Can you tell a good marketing study from a bad one?
What do a pharmaceutical rep, an academic, and a marketer all have in common?

They all understand the power of good statistical information to sell their products, ideas, and services.

The more informed you are about your market and consumer behavior, the better you will be at crafting a marketing message that will attract and engage your ideal client …

…and more clients mean more revenue.

As a marketer or small business owner you probably come across plenty of statistical information, especially online.

But how do you know if a study is valuable to your business?

Here is my list of 7 best practices that will help you to determine a good study from a bad one.

1. Who funded the study?  Independent studies are best.  However, sometimes a company sponsored study is all that’s available.  Look to the methodology used. Make sure that the sample size is large enough (see practice #3) and that it wasn’t a survey of their 10 best customers (which by-the-way isn’t a study, it’s a case study).

2. How was the study conducted?  Typical market research studies are done via survey.  But there are other types of studies that use eye-tracking, split-testing and A/B testing, randomized controlled experiments, online controlled experiments, aggregate studies, and some of the most interesting studies utilize Google search queries.  My general rule is to be skeptical of a study that doesn’t publish its methodology or sample size.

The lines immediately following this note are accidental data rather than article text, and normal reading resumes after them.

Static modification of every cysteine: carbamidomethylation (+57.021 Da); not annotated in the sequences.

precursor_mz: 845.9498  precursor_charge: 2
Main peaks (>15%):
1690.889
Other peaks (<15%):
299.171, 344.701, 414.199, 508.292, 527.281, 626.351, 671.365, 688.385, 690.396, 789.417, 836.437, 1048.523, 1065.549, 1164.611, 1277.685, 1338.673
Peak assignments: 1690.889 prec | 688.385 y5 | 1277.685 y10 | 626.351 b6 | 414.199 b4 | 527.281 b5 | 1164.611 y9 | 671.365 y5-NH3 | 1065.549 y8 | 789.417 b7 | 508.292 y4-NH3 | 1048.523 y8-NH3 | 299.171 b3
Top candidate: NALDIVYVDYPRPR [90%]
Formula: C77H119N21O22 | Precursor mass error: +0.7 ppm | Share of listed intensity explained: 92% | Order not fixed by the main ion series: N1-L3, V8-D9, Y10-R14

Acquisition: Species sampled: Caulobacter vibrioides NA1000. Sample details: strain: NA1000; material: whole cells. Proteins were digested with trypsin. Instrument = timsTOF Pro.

3. Is the population size large enough?  What’s better a survey that was conducted with 100 participants or 1,000 participants?  It stands to reason that the larger the sample size the more likely you will obtain statistically significant results.   From a statistical perspective, the larger the sample size, the lower the margin of error and the higher the confidence rating.  So if you come across a study that says, “72% of all online adults use social networking sites,” and the sample size was over 2,000 people with a 95% confidence rating, and margin of error was (+/-) 2.3 percentage points, you can be confident in the study’s results.

4. Is the population representative of your market?  This is essential  to marketers.

One of my favorite resources for information is the Nielsen Norman Group. They have a terrific library of studies all related to website usability.  Recently, I purchased a study that used eye-tracking to determine how people read on the web—very useful information for a copywriter.

However, when I checked how the study was conducted, I found that the population size was only 300 people, and that 65% of the participants made over 50k per year, 69% had at least college degree, 58% were white, and 58% were female.  The study was conducted using a group of people that most likely represented their client base.

If, for example, my ideal market is 18-29 year old Hispanic males with only some college, then this would not be study that I could readily apply to my market.